Disaster Poetics: Keats and Contemporary American Poetry

By Eisner, Eric | Wordsworth Circle, Spring-Summer 2013 | Go to article overview

Disaster Poetics: Keats and Contemporary American Poetry


Eisner, Eric, Wordsworth Circle


Following the spate of devastating tornadoes that struck the United States in spring, 2011, the American poet, Mark Levine--also the author of F5 (2008), a book of journalistic non-fiction about the massive tornado outbreak of 1974--wrote an opinion piece for CNN.com that begins by quoting Keats. If the destruction visited by the tornadoes seems "a freakish demonstration of nature's power," Levine comments, "what might be more extraordinary [...] is our capacity to pretend that disaster--and the sudden upending of ordinary life that it brings forth--is not part of our very fabric, what poet John Keats might have called 'A partner in your sorrow's mysteries.'" (The quotation redirects the import of Keats's line from the "Ode on Melancholy," since in the context of the poem the line insists, by contrast, on the value of not taking any artificial partner in sorrow's mysteries: "Nor let the beetle, nor the death-moth be / Your mournful Psyche, nor the downy owl / A partner in your sorrow's mysteries," Keats writes, before turning in the next stanza to compare a melancholy "fit" to sudden weather [1. 6-8; 11]). What caught my attention here was not so much the general point Levine makes--though its capaciousness is "what we least want to recognize about our lives," our vulnerability to disaster might be the most basic thing we share--as the recruitment of "poet John Keats" as disaster's lyric signature. "Keats" functions in this instance as shorthand both for a collective vulnerability to disaster and for a consolatory form of melancholic feeling won from the proximity of disaster.

When I came across Levine's piece, I had already been thinking about the way Keats and disaster are linked in his difficult, compelling poem "John Keats," placed close to the heart of his collection Enola Gay (2000). Like the collection as a whole, the poem depicts (as John Ashbery puts it in the jacket blurb) "a post-cataclysmic, pre-apocalyptic world," where life hangs on haphazardly in the wake of some unspecified catastrophe but without--yet--either total annihilation or the surprise of something totally unexpected. This in-between time recalls Keats's description of his own "posthumous" existence, or the temporality of the Titans' grief in Hyperion (think of Thea's "listening fear [...] as if calamity had but begun" [I. 37-8]), or the knight at arm's sojourning on his "cold hill's side" in "La Belle Dame Sans Merci" (1. 44). The poem opens with a logically challenging (or logically challenged) dexis, like the start of a story ("so there we were") and like a puzzling return ("weren't we already here?"), that sets the tone for the disorienting narration that follows:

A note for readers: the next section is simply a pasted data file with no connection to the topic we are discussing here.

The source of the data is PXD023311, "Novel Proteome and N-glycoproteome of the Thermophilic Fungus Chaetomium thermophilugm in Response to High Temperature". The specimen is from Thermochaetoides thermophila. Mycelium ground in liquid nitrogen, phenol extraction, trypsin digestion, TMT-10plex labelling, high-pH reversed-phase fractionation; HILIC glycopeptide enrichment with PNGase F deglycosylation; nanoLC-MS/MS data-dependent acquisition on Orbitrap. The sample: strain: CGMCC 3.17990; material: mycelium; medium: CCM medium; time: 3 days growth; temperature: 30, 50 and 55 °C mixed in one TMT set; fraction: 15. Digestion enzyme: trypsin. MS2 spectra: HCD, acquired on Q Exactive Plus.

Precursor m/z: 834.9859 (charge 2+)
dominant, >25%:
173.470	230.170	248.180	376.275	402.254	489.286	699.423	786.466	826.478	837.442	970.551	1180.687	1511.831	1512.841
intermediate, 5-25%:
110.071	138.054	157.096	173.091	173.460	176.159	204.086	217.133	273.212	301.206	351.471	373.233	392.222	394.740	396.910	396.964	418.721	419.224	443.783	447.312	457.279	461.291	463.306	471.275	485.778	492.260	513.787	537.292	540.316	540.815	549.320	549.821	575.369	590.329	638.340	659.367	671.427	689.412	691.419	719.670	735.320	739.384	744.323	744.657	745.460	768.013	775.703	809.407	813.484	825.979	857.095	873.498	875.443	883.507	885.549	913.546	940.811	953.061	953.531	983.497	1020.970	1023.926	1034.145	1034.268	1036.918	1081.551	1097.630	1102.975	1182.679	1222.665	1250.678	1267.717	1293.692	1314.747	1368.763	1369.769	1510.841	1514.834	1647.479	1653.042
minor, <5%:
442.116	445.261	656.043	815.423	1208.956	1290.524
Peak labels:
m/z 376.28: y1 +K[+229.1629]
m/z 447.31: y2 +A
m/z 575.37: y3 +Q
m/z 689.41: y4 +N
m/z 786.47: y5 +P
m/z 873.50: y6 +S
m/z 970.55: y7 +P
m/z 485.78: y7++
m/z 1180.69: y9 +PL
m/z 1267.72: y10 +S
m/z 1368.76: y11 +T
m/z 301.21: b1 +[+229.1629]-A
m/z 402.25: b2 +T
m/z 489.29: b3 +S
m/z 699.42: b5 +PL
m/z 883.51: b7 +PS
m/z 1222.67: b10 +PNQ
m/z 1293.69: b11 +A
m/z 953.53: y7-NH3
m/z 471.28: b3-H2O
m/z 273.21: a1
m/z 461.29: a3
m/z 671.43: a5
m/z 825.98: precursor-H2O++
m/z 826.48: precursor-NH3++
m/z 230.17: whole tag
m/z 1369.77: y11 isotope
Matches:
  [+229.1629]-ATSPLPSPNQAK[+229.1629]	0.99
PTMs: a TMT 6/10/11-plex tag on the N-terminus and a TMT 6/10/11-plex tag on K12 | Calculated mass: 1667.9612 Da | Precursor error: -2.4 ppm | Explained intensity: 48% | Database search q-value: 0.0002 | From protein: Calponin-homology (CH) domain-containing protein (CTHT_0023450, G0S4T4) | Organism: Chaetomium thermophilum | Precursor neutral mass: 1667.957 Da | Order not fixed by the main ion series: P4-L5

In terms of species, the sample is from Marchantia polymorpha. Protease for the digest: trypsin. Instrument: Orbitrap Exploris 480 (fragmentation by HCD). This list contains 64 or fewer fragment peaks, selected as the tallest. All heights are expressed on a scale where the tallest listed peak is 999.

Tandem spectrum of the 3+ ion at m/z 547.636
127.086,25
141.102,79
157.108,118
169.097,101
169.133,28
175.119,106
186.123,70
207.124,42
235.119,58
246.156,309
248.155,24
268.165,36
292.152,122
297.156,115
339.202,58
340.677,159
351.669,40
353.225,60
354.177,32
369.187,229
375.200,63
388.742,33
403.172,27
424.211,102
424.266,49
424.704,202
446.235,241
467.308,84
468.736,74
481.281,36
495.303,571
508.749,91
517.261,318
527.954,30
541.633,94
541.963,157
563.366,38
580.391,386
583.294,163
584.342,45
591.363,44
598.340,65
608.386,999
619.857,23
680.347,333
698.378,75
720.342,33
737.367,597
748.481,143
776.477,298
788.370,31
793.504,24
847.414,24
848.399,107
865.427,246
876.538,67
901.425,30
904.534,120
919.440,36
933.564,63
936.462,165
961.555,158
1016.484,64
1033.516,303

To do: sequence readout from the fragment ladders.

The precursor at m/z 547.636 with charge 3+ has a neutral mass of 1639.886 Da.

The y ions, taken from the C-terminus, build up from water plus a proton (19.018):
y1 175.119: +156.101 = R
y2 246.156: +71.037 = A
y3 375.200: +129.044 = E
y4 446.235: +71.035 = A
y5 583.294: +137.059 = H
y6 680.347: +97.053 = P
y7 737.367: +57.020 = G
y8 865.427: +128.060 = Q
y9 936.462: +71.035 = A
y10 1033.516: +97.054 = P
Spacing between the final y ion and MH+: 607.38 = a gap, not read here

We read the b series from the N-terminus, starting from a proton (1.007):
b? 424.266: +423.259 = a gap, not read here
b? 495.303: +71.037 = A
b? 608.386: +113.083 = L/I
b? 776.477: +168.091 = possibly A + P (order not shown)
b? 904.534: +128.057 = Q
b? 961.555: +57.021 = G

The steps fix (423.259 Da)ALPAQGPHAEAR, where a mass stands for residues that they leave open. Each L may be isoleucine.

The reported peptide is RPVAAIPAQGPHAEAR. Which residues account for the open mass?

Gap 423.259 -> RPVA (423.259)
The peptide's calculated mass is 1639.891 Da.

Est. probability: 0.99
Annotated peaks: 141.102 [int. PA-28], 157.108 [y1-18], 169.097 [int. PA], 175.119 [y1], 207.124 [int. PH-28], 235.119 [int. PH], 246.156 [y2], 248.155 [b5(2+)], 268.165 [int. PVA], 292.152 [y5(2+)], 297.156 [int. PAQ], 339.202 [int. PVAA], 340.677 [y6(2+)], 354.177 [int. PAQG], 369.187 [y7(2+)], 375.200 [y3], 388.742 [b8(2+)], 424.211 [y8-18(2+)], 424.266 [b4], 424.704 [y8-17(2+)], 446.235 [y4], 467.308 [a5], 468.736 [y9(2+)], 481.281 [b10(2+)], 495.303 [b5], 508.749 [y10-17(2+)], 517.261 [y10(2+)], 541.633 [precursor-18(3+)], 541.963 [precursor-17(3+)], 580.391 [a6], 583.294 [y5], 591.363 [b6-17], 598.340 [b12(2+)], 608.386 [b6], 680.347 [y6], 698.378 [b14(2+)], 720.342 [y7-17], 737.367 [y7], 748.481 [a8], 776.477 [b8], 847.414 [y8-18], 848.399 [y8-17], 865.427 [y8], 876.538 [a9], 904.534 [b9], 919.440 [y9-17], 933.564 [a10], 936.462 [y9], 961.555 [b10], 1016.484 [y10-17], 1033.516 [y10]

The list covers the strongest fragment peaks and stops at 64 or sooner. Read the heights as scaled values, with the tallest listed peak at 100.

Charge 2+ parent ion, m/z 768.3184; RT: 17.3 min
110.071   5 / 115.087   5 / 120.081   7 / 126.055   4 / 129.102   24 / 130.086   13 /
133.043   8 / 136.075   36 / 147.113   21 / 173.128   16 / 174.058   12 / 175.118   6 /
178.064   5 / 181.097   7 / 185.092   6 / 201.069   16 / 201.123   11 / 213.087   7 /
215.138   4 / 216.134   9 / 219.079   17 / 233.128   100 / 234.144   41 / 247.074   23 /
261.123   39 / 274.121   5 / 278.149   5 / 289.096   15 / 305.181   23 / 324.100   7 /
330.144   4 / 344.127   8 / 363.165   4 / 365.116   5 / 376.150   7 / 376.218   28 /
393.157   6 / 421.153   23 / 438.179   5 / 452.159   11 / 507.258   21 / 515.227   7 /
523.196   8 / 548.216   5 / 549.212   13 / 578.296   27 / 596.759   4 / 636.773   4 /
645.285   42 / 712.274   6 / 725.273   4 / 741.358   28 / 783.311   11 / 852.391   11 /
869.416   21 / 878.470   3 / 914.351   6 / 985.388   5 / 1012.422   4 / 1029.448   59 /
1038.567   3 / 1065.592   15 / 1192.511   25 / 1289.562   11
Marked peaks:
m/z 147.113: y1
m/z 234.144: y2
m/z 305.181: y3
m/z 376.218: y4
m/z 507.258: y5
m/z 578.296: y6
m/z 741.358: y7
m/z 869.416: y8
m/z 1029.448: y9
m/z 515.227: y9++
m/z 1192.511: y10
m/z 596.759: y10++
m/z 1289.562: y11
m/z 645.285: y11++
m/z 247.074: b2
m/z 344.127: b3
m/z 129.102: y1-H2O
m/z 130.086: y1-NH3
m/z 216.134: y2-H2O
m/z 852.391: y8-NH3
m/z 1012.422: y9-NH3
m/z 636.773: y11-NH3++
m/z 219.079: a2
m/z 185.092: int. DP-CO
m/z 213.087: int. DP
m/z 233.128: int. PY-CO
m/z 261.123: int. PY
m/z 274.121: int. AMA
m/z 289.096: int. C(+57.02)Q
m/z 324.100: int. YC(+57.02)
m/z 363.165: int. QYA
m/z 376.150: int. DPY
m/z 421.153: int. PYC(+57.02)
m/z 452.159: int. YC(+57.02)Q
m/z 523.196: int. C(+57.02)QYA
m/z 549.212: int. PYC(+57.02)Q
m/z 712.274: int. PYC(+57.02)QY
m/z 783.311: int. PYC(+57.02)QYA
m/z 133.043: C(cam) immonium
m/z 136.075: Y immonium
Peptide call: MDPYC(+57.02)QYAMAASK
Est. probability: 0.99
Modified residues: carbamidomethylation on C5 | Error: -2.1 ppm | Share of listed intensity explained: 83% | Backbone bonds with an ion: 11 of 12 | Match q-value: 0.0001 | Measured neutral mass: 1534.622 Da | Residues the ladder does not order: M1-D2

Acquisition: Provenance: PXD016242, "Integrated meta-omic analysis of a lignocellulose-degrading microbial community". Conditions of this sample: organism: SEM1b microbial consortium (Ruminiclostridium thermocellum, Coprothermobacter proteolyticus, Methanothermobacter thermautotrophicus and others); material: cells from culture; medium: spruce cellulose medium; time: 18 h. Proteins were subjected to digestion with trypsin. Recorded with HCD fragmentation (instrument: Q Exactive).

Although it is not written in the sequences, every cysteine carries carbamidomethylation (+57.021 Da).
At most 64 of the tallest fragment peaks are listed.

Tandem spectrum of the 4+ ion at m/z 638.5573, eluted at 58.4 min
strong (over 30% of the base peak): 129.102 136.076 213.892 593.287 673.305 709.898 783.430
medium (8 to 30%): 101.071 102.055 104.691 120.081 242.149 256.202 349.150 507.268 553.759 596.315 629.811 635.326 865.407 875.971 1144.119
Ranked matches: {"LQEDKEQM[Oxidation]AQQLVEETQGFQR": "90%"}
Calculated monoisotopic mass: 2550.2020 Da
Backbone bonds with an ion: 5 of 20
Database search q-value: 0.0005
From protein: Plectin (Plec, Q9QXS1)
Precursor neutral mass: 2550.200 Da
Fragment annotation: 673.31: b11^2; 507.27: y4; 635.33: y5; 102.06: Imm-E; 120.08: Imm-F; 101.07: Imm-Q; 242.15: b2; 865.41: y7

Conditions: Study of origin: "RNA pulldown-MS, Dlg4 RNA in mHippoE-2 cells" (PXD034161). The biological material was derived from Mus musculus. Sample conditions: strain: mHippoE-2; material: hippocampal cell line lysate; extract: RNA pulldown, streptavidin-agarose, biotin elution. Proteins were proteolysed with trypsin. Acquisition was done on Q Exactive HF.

Here we were. Here here we were.
  Graphite and plaster and cardboard and canvas.
  A dozen human fingers of yellow rays.
  Mere fully exposed here fully protected.
  [...]
  The newly-dead were not lazier than we. (48)

In the possibly post-nuclear, apparently war-ravaged scenario of agonized indolence the poem describes (despite the insistence of "here," the poem never really explains where "we were"), "our ideal vase / was still with us," still a friend to man, to whom it is reciting, sadly or hilariously, "treatment methods / we were eager to share" (48-9). (1) In a poem that is part homage, part elegy, part ironic riff, Levine uses the figure of Keats as the pivot between lyric and its present conditions of existence, its history, and what seems the compromised possibility of its future.

The figure of Keats plays a special, even peculiar, role in the imaginary of contemporary American poetry in ways whose effects insist symptomatically across the range of poetry, sometimes in emphatic fashion, as in Levine's uses of Keats, and sometimes obliquely. The discussions in several excellent studies, including Jeffrey Robinson's Reception and Poetics in Keats (1998), Michael O'Neill's The Alt-Sustaining Air (2007), and James Najarian's Victorian Keats (2002), indicate the richness of the field. …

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